Roku Inc. just created a new account for me, but I don’t have a RokuIs Roku trying to phish Richard Samuels? If not, then why is the company giving him the silent treatment? Let’s find out.Q: I recently received an email from Roku Inc. thanking me for creating a new account. There’s just one problem: I have no Roku products. I asked Roku when and how the account was created, but it refused to provide the information.
You can always cancel. Those are the four most dangerous words a consumer can hear. I saw those words just a minute ago while I was ordering something called Kindle Unlimited on Amazon.com. It promises you access “to over one million titles” in the Kindle Store, including books, audiobooks, and magazines. You can keep up to ten titles to read on any Amazon device or Kindle reading app, and there are no due dates, according to Amazon.
Q: My family and I booked tickets with Norwegian Air Shuttle to fly to Rome via Oslo for our summer vacation. On the day of our outbound flight, Norwegian texted us that the flight was canceled but offered no assistance to rebook in a timely fashion and no apology. The airline just offered us two options: a refund or a flight one week later. We had already reserved all of our hotels and activities and did not have the flexibility to push our trip back by one week.
Muck Rack makes it simple to find people, tweets, or articles that mention any name, keyword, company, hashtag etc. We've compiled this guide to help you make the most of your search.
Selecting a term
Start searching tweets, articles from media outlets, articles mentioned in tweets, journalists'
names, titles and bios with some suggested searches:
Companies or Topics (e.g. iPhone, Microsoft)
Phrases (e.g. "cloud computing") — use quotes to keep the terms together
Twitter handles (e.g. @username) — returns those who have mentioned or replied to
Names (e.g. "David Pogue")
Hashtags (e.g. #sxsw, #london2012)
Bio details (e.g. vegan, Olympics, father)
Muck Rack's Advanced Search allows for many boolean operators.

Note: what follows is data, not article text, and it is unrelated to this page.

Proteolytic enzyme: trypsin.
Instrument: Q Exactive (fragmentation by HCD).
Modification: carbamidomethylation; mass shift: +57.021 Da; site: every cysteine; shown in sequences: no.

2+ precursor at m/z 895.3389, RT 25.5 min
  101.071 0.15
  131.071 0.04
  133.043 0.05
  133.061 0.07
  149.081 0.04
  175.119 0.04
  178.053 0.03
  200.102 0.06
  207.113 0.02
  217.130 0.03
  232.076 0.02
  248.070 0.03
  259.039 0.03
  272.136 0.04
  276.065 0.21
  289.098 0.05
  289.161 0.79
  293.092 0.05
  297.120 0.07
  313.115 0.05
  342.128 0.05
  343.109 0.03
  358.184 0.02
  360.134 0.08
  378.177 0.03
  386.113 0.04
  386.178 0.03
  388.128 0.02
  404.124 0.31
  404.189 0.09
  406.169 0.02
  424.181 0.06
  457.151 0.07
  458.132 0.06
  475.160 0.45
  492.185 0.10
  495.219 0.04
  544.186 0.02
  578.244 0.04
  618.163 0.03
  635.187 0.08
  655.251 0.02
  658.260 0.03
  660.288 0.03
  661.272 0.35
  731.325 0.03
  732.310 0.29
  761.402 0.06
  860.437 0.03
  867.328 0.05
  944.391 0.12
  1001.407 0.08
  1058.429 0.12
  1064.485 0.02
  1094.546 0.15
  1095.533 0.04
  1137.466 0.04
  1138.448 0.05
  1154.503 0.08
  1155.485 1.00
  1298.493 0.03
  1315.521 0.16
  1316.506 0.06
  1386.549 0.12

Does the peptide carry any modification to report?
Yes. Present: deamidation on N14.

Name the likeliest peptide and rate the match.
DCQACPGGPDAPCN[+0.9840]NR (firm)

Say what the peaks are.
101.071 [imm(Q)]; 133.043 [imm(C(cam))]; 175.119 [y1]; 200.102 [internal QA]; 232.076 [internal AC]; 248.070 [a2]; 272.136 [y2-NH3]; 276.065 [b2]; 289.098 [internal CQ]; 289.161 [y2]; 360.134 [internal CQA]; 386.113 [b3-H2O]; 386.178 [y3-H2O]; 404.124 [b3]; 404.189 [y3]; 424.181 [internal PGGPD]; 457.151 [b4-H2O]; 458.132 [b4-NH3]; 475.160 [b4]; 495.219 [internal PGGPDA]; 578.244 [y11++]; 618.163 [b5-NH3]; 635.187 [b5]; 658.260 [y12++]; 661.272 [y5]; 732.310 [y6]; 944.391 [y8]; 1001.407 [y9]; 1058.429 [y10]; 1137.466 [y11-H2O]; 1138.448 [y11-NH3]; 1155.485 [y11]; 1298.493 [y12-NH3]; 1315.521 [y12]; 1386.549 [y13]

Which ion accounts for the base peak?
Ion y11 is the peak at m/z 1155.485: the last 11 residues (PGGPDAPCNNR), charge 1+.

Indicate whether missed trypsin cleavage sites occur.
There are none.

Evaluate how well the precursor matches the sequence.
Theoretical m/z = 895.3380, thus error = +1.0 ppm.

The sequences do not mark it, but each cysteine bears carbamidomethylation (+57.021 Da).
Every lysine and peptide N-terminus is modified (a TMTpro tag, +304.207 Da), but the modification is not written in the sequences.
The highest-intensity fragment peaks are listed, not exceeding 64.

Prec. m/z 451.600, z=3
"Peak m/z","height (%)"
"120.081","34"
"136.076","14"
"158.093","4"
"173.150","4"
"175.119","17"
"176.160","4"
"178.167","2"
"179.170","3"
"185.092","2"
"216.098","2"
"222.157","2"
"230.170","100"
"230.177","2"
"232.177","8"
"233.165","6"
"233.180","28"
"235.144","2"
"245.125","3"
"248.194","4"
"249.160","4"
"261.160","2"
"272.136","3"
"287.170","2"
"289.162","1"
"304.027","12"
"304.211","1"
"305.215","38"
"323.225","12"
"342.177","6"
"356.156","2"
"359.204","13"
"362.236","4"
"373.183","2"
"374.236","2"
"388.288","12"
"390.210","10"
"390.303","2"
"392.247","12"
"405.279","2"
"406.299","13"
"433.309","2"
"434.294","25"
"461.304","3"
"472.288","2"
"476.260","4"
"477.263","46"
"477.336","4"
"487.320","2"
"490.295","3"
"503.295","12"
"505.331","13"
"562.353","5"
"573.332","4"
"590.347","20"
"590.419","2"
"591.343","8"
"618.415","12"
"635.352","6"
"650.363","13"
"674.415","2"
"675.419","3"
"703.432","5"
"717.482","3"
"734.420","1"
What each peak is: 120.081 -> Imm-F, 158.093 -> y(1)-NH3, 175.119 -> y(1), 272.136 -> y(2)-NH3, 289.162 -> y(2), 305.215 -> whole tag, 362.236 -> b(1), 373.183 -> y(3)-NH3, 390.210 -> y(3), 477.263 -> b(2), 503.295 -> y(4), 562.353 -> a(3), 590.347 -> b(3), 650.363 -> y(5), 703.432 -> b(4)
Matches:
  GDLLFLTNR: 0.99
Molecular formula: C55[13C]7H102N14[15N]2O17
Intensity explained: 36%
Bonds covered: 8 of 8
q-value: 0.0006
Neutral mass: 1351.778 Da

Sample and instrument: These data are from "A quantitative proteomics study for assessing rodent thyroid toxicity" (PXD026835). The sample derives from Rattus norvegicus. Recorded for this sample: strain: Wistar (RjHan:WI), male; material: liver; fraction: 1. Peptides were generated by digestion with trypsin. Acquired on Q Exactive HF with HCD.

Find results that mention multiple specified terms, use AND or
+. For example, ensure each result contains both Elon Musk and Mark Zuckerberg by
searching Musk AND Zuckerberg or Musk + Zuckerberg.
Use the operators OR or , to broaden your search when you'd like either of
multiple terms to appear in results. (This is the default behavior of our search when no operators
are used). For example, results will contain either cake or cookie by searching cake OR cookie or cake,cookie
Use NOT or - to subtract results from your search. For
example, searching Disney will yield results about the Walt Disney Company as well as Walt Disney
World Resort. To exclude mentions of Disney World, search for Disney -World or Disney
When using one of these operators with a phrase, enclose it in quotation marks. For example, you can
find results about smartphones excluding Apple's iPhone 4S by searching smartphone -"iPhone
Exact case matching or punctuation
If you're searching for a brand name or keyword that relies on specific punctuation marks or capitalization, you can
find results that match your exact query by adding matchcase: before the keyword you're searching for, like matchcase:E*TRADE .
Use parentheses to separate multiple
boolean phrases. For example, to find journalists talking about having fun in Disney World or
Disneyland, search for ("disney world" OR disneyland) AND fun.
An asterisk can be used to search for any variation of a root word truncated by the asterisk. For example, searching for admin* will return results for administrator, administration, administer, administered, etc.
A near operator is an AND operator where you can control the distance between the words. You can vary the distance the near operation uses by adding a forward slash and number (between 0-99) such as strawberries NEAR/10 "whipped cream", which means the strawberries must exist within 10 words of "whipped cream".